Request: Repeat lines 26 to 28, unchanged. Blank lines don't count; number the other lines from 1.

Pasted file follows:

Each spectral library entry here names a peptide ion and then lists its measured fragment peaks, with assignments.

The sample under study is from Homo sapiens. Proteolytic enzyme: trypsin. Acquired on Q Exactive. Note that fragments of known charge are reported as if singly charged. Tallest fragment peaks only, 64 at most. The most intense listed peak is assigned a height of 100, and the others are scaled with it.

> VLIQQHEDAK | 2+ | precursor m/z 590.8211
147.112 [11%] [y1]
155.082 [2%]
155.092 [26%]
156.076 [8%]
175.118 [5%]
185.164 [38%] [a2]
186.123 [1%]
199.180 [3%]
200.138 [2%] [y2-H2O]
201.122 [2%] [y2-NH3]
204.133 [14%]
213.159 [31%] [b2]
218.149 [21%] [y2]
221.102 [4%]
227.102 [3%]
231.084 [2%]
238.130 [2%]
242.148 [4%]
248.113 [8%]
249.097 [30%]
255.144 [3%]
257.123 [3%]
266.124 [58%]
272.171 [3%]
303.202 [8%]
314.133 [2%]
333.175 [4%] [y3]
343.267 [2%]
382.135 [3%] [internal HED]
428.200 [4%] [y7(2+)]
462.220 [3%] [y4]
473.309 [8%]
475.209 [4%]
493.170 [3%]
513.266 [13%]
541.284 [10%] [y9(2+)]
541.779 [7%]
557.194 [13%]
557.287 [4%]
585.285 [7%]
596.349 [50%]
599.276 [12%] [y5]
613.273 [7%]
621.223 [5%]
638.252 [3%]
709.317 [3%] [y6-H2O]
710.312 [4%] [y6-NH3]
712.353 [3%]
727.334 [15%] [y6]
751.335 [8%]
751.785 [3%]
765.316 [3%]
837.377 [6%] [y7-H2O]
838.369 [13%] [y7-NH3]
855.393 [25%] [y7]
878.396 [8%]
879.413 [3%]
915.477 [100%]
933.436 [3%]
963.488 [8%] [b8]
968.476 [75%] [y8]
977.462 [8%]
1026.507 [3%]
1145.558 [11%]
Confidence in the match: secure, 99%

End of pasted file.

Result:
266.124 [58%]
272.171 [3%]
303.202 [8%]